It is an object of the present invention to provide a process by means of which, on the one hand, stretching of the wire during coating is avoided and a constant thickness of dispersion coating of the wire is ensured, and, on the other hand, the abovementioned wire tearing is avoided.
We have found that this object is achieved by a process wherein the pH of the wash liquor is from 0.5 to 2 above the pH of the fine fraction of the coating agent and that the wire or wires run through the coating zone, between two applicator rollers pressed against one another, at a speed v1, one of the applicator rollers dips partially into the coating agent and rotates at a circumferential speed v2 so that the ratio of the speeds (v2 /v1) is 10-2 ≧(v2 /v1)≧10-6, preferably 10-4 ≧(v2 /v1)=10-6, and the ratio of the amount of dispersion passing through the coating zone to the amount of dispersion applied to the wire or wires is from 10 to 500, preferably from 80 to 100.
During the coating process, the dispersion in the supply vessel must be agitated constantly to avoid the formation of agglomerates.
The applicator rollers in the coating zone are preferably felt-covered in order to ensure uniform transfer of the dispersion onto the entire circumference of the wire.
According to a preferred embodiment of the process according to the invention, one of the applicator rollers is driven and the contact pressure between the two applicator rollers is selected to be just sufficiently large that the second applicator roller follows the movement of the driven applicator roller.
The vector of the circumferential speed v2 of the applicator rollers is co-directional with the vector of the wire speed v1, and the circumferential speed v2 can be varied.
The technical advance achieved by means of the invention is, above all, that the thickness of the dispersion coating on the wire can be varied merely by appropriate selection of the circumferential speed of the applicator rollers. The rotating applicator rollers wetted with dispersion exert such low forces on the wire that the latter is neither torn nor even stretched during the coating process.
The invention is illustrated below with reference to the drawing, wherein the FIGURE illustrates equipment useful in the practice of this invention.
A dispersion 8 is contained in a supply zone 1. From the latter, the dispersion 8 is forced through a cooling zone 5 into a fractionating zone 3, advantageously by means of an immersed rotary pump 9, of which the rotor 2 is only partially covered. The fractionating zone 3 consists of two coaxial cylindrical vessels 10 and 11. The dispersion is fed to the inner vessel 10 tangentially, at the bottom so that a vortex forms. A bleed stream of the dispersion 8 flows over the upper rim of the inner vessel 10 into the outer vessel 11 and from there back into the supply zone 1. The bottom of the inner vessel 10, having a diameter D, is provided, over a circle of diameter (D/2), with one or more outlet orifices 12 from which the dispersion 8 flows under gravity to the coating zone 4 which is below the fractionating zone 3. The coating zone 4 comprises felt-covered applicator rollers 6 and 7, of which the driven applicator roller 7 partially dips into the dispersion and picks up the latter. The contact pressure of the applicator roller 6 must be selected so that this roller is just carried along by the applicator roller 7. The latter, the surface of which is saturated with dispersion, transfers part of the dispersion of the applicator roller 6. The wire 13 which is to be coated and passes between the applicator rollers 6, 7 at a speed v1 is first passed through a waterbath 14, in which it is freed from adhering grease and dirt residues, the pH of the waterbath being from 0.5 to 2 higher than that of the dispersion used for coating the wire. The wire 13 picks up the dispersion between the applicator rollers 6, 7 and enters the baking zone.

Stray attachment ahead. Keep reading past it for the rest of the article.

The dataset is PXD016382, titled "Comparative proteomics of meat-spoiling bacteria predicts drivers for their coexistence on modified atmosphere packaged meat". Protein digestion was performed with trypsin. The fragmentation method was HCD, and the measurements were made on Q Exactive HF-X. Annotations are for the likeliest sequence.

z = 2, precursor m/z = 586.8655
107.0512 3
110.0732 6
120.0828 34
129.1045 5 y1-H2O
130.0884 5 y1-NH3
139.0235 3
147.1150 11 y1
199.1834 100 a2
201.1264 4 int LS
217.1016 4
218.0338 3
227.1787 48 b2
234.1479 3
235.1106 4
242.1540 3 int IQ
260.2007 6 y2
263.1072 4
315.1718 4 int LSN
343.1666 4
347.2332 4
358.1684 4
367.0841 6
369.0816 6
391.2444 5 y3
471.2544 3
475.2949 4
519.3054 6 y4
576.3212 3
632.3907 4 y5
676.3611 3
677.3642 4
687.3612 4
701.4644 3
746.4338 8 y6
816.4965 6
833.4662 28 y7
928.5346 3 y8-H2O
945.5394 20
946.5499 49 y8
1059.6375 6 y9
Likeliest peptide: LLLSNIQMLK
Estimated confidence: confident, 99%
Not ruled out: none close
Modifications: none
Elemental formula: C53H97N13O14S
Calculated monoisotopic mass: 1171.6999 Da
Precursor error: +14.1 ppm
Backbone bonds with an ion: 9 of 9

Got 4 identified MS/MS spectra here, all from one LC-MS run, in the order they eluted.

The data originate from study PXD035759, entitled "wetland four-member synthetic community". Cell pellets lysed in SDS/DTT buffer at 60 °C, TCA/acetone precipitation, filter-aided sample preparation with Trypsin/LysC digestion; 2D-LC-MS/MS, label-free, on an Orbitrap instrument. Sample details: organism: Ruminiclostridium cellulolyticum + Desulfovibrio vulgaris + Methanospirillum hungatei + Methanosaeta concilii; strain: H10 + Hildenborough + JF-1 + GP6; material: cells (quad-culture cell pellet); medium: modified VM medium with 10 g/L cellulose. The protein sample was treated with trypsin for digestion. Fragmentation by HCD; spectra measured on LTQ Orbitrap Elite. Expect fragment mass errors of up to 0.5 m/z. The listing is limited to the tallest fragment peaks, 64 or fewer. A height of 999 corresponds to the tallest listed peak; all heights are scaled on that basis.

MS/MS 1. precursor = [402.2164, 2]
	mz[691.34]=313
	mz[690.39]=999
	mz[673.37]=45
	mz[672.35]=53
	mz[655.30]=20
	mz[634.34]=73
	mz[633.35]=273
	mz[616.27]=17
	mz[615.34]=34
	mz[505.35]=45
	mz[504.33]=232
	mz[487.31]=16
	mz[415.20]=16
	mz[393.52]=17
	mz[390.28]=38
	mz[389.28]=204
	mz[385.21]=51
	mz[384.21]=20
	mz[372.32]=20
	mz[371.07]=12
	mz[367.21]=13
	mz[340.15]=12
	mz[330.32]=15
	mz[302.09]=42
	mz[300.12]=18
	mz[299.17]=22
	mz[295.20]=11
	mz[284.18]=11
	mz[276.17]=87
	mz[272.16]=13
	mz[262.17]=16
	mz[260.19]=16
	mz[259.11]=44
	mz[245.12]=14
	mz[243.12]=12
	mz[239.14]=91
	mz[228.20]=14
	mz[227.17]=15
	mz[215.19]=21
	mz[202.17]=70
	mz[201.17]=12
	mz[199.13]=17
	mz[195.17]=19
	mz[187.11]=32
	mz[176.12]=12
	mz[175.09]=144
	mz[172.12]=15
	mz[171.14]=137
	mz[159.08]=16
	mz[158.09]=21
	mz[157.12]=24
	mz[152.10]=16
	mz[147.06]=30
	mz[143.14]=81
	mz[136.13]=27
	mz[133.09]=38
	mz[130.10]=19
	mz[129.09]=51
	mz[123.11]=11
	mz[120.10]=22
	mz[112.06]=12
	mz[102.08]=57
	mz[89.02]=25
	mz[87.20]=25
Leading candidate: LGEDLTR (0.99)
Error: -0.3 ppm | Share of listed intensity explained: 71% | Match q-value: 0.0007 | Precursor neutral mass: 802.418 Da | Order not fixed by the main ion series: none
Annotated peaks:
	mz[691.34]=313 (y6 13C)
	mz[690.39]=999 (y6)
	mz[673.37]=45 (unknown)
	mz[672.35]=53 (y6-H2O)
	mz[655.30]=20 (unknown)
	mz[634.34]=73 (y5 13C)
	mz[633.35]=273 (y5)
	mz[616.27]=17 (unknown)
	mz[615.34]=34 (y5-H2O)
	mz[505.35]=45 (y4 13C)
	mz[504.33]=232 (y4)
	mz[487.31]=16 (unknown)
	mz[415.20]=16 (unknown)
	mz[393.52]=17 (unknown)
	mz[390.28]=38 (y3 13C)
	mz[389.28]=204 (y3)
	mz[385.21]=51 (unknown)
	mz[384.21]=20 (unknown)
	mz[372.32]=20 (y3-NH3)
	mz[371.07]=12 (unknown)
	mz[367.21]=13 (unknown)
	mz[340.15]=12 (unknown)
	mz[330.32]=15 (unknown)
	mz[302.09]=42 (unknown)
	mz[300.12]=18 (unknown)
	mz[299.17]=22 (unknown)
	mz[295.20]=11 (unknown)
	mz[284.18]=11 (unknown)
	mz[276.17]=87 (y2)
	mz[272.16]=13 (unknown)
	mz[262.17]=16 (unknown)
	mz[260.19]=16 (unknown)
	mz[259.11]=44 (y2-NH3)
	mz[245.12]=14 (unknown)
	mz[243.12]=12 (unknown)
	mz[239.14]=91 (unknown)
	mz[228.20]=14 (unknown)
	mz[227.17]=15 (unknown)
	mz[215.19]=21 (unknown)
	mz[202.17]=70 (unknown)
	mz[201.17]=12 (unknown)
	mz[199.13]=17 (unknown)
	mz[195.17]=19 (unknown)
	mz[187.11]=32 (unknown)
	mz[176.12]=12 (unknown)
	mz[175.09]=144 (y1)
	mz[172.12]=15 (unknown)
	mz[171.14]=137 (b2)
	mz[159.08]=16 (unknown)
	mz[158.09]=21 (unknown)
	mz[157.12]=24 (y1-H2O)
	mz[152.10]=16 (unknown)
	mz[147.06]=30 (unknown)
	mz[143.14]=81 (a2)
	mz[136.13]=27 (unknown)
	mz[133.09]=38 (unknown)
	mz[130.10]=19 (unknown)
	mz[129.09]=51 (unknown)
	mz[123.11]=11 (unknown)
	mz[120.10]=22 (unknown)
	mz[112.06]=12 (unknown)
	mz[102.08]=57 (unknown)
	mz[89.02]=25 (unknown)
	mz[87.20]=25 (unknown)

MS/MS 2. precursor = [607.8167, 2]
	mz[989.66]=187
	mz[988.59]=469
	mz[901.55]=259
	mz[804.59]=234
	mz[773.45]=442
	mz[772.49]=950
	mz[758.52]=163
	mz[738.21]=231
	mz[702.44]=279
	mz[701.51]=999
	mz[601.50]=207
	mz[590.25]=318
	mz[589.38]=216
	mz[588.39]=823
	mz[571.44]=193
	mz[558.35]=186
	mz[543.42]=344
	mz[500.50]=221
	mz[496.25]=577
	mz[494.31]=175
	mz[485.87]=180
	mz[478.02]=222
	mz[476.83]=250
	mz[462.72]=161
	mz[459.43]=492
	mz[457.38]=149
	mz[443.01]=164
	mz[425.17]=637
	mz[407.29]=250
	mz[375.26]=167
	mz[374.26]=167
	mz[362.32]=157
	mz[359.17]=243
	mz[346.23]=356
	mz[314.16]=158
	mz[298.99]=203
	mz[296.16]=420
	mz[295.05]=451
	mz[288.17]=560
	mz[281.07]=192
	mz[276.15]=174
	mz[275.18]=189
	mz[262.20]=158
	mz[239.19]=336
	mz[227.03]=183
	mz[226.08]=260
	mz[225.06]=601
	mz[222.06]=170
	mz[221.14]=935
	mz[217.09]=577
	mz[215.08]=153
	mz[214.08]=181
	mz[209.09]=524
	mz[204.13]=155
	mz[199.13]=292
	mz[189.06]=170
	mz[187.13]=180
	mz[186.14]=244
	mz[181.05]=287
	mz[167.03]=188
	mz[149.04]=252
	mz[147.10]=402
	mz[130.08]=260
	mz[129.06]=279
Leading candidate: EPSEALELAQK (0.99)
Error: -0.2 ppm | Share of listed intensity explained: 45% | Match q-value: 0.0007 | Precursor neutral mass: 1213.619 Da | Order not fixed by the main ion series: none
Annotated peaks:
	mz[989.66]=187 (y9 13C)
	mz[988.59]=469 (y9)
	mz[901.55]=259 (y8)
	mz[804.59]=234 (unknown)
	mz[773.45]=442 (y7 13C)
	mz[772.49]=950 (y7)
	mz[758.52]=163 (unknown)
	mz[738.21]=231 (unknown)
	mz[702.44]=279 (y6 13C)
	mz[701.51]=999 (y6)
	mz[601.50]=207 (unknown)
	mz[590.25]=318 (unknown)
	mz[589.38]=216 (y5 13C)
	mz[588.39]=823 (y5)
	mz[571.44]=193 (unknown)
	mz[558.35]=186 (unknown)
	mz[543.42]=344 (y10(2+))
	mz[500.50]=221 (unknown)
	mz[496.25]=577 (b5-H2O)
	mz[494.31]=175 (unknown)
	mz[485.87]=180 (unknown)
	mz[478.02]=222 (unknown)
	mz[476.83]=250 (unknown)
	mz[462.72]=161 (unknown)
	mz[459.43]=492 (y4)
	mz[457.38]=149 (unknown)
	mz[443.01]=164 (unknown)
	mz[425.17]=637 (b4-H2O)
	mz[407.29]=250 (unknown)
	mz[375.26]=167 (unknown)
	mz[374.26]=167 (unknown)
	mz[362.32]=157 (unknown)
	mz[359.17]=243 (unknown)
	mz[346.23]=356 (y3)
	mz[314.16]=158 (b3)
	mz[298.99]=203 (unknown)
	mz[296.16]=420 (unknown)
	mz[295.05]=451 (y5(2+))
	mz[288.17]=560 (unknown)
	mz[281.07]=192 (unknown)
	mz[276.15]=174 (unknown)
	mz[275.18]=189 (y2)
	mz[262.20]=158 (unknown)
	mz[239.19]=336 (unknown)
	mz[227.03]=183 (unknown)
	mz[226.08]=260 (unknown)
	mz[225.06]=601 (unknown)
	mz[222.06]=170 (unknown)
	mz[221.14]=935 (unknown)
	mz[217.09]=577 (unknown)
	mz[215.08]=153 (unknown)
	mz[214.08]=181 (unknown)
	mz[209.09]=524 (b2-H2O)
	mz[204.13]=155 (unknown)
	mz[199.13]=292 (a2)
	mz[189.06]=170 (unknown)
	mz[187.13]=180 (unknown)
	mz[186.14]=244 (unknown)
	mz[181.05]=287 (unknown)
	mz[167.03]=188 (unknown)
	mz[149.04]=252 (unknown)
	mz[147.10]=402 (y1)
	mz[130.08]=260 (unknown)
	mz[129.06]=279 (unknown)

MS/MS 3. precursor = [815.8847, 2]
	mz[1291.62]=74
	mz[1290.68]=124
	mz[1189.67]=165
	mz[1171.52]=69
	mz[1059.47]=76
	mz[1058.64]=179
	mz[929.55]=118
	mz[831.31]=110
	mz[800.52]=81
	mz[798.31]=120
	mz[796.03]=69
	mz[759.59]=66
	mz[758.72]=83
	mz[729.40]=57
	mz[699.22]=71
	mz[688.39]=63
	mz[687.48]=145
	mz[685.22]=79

Any suitable polymeric organic coating agent may be used as the resin for the wire enamelling process according to the invention. Particularly suitable resins are polyesters obtained from aromatic dicarboxylic acids and polyhydric alcohols and preferably crosslinked by incorporation of tris-hydroxyethyl isocyanurate units; polyamide-imides, obtained by reacting trimellitic anhydride or its derivatives with aromatic diamines or diisocyanates or by reacting diimide-dicarboxylic acids with diisocyanates, for example by the methods of German Published Applications DAS Nos. 1,256,418, 1,765,738 or 1,720,909; polyimides based on aromatic tetracarboxylic acid dianhydrides or their derivatives and aromatic diamines; polyurethanes obtained from a mixture of a hydroxyl-containing polyester and a blocked polyisocyanate; polyamides obtained from dicarboxylic acids and diamines; and polyacrylates based on copolymers of esters of acrylic acid or methacrylic acid.
In principle, all polymeric organic resins which can be converted to a dispersion, and which fuse at an elevated temperature and give a coherent coating on wires, may be used. Heat-resistant polymers, which after baking onto the wire have a limiting temperature, determined according to DIN 53,446, of above 100° C., preferably above 150° C., are preferred.
The use of polyester-imides, which are condensation products of aromatic polycarboxylic acids, polyhydric alcohols and polyfunctional amines, is particularly preferred. These products in general contain from 0.5 to 7, preferably from 1 to 5, percent by weight of imide nitrogen in the form of 5-membered imide rings fused to aromatic nuclei. The following starting materials may be employed for the manufacture of these products: 10 equivalents of aromatic tricarboxylic acids or tetracarboxylic acids, their anhydrides or esters, eg. trimellitic acid, pyromellitic acid and their anhydrides, with or without aromatic dicarboxylic acids or their esters, eg. terephthalic acid, isophthalic acid and naphthalenedicarboxylic acid and their lower alkyl esters, from 5 to 20 equivalents of lower aliphatic diols, with or without the addition of trihydric or tetrahydric alcohols, eg. ethylene glycol, propylene glycol and butanediol, together with glycerol, trimethylolpropane or trihydroxyethyl isocyanurate, and from 1 to 5 equivalents of di-primary amines, for example ethylenediamine, hexamethylenediamine, benzidine, diaminodiphenylmethane, diaminobenzophenone, diaminodiphenyl ethers or diaminodiphenylsulfone, phenylenediamine, toluylenediamines, xylylenediamines and melamine.